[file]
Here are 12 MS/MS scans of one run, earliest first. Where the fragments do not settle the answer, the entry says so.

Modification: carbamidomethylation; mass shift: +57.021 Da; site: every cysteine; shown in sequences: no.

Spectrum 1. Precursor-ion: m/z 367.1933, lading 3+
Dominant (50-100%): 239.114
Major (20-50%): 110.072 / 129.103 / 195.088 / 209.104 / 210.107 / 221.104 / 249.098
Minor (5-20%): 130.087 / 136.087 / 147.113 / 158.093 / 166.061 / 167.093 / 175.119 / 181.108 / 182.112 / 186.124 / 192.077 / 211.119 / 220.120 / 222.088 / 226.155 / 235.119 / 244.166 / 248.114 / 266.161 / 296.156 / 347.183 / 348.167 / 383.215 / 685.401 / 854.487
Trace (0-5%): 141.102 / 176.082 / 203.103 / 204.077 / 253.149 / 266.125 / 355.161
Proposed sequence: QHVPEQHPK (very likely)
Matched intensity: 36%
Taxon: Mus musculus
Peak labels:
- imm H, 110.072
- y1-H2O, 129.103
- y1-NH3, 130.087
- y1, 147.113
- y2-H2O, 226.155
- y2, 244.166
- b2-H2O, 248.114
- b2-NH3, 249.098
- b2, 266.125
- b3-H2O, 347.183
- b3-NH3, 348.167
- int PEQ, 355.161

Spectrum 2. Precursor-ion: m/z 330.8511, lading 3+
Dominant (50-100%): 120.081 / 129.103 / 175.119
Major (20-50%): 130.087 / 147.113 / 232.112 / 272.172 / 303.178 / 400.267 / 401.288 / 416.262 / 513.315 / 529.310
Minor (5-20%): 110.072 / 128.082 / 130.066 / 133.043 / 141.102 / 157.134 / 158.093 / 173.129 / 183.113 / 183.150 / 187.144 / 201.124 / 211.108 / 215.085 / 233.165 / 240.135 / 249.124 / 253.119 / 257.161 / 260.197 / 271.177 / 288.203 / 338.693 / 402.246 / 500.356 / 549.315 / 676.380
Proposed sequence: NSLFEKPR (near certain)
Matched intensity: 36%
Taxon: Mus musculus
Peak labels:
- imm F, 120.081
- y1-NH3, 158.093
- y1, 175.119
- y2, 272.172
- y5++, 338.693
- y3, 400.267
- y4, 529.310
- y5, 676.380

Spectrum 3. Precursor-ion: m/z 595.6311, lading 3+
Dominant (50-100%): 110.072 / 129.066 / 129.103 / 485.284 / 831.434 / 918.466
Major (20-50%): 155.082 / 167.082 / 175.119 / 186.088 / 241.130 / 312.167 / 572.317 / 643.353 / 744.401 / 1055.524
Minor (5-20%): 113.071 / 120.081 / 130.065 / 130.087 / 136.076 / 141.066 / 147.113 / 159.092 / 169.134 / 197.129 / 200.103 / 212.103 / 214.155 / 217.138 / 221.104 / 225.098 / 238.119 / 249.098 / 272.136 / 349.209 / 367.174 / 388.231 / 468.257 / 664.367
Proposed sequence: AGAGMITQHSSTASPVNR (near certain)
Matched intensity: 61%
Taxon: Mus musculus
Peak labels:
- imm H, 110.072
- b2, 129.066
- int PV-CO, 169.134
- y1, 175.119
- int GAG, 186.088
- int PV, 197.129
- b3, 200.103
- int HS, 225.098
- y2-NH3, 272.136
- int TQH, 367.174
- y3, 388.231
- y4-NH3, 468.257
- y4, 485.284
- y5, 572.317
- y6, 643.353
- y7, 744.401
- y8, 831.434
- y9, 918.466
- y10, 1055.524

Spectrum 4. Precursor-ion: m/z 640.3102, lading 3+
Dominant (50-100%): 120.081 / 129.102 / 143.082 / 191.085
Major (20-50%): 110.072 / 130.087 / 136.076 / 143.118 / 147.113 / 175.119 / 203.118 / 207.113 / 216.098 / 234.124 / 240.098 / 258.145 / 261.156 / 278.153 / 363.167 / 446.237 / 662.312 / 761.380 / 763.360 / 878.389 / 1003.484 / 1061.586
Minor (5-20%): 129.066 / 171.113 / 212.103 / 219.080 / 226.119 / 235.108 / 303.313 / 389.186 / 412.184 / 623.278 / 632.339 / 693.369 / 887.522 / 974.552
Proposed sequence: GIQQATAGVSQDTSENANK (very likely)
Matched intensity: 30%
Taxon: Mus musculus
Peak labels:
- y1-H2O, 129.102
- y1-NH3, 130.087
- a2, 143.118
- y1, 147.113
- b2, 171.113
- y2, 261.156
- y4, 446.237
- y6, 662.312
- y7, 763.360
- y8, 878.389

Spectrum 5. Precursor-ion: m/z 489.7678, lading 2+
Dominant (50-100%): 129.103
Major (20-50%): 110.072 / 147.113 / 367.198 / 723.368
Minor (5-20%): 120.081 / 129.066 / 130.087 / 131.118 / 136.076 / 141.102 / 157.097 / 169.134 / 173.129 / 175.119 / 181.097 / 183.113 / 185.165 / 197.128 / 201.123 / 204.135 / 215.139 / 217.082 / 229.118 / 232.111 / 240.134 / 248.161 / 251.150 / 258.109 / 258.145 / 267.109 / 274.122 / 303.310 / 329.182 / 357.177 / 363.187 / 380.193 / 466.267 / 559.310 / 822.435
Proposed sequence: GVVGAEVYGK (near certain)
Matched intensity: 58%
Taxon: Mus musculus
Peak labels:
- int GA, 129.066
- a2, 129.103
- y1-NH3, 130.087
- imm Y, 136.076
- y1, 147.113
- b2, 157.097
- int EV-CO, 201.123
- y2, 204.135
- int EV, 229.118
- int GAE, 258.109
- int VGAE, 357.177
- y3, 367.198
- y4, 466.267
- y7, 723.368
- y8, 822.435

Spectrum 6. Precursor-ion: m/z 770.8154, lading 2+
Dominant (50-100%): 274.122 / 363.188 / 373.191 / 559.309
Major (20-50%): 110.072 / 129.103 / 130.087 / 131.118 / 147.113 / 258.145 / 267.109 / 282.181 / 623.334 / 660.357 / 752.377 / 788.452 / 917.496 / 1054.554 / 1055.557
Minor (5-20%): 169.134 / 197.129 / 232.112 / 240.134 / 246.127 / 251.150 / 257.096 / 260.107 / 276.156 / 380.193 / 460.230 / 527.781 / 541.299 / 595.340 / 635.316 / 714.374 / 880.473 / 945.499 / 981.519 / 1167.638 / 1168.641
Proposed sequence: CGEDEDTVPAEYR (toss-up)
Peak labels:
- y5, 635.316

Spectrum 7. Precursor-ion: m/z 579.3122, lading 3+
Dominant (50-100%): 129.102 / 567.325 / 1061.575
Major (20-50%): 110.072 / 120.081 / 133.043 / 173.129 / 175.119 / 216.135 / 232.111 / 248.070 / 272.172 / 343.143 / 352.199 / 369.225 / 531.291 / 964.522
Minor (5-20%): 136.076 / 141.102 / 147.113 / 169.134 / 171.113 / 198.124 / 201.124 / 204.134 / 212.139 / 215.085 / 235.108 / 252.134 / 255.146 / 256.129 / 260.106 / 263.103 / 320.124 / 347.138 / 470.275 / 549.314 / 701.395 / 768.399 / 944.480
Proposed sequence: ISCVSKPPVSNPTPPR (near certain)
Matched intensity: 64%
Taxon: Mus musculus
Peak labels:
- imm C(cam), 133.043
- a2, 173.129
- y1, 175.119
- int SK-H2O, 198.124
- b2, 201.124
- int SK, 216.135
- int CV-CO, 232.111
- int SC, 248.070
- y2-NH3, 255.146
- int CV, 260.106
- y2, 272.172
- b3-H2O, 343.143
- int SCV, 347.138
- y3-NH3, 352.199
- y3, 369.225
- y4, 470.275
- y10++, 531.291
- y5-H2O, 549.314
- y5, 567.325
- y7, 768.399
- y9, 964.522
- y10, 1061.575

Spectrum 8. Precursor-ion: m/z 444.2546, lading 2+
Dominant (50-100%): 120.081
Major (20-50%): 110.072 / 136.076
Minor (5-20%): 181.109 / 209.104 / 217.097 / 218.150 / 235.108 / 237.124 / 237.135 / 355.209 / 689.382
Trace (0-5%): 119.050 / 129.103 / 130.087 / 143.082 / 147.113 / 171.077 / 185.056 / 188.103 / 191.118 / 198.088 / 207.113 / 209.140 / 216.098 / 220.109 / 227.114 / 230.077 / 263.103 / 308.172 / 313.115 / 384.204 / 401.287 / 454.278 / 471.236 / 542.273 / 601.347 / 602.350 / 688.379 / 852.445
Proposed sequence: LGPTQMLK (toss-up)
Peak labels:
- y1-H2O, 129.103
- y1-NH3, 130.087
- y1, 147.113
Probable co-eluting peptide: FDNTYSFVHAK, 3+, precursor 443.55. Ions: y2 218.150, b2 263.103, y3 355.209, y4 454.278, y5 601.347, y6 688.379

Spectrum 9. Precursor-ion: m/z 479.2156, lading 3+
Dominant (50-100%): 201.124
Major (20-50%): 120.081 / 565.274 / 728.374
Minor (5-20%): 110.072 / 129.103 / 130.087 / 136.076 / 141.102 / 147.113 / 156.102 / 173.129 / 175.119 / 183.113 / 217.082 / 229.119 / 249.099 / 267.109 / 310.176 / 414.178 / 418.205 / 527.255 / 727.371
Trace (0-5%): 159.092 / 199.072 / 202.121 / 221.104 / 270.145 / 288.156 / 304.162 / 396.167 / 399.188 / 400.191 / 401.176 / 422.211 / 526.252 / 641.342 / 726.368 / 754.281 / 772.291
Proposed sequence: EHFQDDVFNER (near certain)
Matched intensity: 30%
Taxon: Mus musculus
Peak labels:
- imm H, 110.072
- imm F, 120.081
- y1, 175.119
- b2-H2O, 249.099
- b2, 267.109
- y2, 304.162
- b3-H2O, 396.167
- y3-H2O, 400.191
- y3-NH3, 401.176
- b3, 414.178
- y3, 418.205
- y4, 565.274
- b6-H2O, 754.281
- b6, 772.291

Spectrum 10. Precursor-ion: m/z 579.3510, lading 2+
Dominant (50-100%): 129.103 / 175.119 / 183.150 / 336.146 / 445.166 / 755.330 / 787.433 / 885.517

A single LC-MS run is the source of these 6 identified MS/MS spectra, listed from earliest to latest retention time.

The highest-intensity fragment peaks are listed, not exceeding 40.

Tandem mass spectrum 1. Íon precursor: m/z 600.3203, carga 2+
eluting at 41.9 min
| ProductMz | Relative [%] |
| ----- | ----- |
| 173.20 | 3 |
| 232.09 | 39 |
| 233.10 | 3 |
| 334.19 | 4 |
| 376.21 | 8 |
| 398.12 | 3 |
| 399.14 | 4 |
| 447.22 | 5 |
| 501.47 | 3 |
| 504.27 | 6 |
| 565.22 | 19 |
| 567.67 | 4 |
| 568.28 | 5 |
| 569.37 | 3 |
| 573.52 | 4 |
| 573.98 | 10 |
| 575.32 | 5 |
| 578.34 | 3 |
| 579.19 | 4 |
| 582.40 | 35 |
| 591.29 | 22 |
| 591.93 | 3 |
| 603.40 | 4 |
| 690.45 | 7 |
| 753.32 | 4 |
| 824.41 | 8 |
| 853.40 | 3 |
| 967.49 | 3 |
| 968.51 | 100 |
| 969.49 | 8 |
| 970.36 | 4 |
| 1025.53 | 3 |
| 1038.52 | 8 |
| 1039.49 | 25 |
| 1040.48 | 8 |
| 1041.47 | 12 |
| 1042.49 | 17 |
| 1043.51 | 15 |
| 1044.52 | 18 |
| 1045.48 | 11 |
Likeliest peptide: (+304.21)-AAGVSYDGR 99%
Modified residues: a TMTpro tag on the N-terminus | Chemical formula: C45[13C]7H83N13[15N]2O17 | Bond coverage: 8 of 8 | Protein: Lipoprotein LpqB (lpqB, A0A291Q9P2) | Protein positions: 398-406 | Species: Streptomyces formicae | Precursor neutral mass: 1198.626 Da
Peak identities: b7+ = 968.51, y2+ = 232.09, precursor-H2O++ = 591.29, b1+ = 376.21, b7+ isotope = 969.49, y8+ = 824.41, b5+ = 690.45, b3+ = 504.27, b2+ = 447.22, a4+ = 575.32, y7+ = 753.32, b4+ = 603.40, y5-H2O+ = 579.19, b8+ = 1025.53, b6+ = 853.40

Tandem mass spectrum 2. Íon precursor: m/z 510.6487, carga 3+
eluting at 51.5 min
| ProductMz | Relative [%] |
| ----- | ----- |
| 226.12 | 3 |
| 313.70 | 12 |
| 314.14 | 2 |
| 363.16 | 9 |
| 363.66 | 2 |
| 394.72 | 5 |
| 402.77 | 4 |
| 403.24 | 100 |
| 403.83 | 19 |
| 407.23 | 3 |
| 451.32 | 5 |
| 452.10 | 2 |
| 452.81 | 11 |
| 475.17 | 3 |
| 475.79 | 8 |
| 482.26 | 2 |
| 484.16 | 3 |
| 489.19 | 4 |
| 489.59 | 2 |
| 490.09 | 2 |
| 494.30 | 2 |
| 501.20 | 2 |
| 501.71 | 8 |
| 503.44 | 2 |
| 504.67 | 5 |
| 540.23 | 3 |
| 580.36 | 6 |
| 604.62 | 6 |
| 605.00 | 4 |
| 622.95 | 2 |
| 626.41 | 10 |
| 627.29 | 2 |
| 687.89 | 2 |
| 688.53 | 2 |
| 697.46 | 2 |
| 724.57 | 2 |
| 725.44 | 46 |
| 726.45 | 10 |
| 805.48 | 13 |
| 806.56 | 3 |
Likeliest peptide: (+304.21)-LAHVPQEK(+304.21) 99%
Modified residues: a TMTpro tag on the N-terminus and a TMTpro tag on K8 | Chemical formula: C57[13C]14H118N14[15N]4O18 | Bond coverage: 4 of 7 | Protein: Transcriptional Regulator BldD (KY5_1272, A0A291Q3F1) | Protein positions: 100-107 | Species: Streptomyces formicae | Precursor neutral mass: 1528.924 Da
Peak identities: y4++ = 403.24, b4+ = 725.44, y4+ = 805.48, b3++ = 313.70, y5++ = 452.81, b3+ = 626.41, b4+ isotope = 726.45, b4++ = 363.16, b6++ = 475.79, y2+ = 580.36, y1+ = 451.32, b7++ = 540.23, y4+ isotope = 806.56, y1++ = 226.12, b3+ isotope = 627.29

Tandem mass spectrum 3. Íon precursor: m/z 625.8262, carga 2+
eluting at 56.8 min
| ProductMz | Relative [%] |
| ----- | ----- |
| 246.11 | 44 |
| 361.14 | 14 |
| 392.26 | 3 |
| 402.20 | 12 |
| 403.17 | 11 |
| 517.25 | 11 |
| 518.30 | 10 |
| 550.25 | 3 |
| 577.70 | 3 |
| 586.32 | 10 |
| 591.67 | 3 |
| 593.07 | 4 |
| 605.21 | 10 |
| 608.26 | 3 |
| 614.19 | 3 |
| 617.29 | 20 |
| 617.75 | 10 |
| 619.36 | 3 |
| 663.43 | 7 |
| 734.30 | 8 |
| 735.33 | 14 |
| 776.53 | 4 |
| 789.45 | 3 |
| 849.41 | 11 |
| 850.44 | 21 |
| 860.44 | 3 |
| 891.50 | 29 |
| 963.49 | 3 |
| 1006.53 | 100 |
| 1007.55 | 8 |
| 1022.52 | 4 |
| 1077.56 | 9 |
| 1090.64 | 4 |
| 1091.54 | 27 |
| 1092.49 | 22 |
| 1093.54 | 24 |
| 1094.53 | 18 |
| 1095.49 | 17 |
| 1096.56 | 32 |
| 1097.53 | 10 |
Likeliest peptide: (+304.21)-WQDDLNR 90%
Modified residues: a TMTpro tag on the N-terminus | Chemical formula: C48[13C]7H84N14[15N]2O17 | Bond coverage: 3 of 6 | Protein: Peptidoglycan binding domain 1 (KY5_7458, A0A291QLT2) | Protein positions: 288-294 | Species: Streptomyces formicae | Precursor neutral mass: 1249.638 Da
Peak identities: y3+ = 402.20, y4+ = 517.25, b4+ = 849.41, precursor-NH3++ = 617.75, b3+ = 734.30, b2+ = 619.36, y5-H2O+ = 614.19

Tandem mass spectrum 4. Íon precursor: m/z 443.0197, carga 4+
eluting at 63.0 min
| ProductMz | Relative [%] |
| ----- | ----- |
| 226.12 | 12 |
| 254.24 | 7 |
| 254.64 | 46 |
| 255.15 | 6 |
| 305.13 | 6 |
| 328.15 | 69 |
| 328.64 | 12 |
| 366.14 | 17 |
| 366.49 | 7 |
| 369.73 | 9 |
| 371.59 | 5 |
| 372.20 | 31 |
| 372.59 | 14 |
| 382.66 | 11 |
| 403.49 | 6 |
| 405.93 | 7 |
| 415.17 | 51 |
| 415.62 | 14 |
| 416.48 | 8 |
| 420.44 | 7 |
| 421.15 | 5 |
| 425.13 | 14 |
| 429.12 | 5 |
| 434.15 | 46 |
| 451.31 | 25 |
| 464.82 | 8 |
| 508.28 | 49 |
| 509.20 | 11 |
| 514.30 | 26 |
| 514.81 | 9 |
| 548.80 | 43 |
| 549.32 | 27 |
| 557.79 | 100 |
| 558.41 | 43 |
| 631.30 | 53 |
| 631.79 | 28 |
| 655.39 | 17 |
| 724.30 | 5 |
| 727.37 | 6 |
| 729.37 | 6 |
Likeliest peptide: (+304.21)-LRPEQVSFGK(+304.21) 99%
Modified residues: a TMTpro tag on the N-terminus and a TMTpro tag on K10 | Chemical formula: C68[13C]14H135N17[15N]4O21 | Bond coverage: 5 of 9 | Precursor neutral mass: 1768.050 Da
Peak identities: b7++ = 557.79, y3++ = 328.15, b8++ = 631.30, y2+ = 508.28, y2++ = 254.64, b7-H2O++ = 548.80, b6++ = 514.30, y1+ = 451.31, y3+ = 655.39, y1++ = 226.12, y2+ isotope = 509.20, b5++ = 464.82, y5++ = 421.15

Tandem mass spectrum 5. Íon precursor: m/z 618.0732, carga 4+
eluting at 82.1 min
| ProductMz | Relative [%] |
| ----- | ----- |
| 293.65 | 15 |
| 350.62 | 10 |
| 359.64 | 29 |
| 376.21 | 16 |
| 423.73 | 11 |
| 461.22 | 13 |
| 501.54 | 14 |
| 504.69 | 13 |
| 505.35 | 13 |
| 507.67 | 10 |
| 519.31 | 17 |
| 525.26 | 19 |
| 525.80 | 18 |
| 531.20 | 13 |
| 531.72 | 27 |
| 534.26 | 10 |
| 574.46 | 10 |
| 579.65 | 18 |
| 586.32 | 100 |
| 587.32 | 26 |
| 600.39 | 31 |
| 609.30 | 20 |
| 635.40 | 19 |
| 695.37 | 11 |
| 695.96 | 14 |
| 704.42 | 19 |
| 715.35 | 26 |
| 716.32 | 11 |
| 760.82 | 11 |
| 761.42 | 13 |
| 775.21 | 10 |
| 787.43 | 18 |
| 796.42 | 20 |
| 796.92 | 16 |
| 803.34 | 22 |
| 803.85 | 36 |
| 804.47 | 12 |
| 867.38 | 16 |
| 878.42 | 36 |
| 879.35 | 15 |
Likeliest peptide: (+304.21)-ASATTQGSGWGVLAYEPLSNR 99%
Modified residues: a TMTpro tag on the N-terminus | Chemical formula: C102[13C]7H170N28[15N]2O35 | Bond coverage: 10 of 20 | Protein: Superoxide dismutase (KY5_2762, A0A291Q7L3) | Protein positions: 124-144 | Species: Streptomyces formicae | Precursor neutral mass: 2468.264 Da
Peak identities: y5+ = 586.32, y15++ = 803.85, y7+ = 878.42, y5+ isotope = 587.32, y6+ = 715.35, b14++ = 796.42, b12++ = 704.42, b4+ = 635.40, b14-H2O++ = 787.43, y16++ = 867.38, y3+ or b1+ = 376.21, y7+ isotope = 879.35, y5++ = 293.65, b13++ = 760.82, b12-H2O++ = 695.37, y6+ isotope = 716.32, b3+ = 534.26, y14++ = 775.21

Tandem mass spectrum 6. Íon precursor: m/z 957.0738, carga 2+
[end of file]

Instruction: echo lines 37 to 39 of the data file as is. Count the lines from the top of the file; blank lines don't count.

- y3, 400.267
- y4, 529.310
- y5, 676.380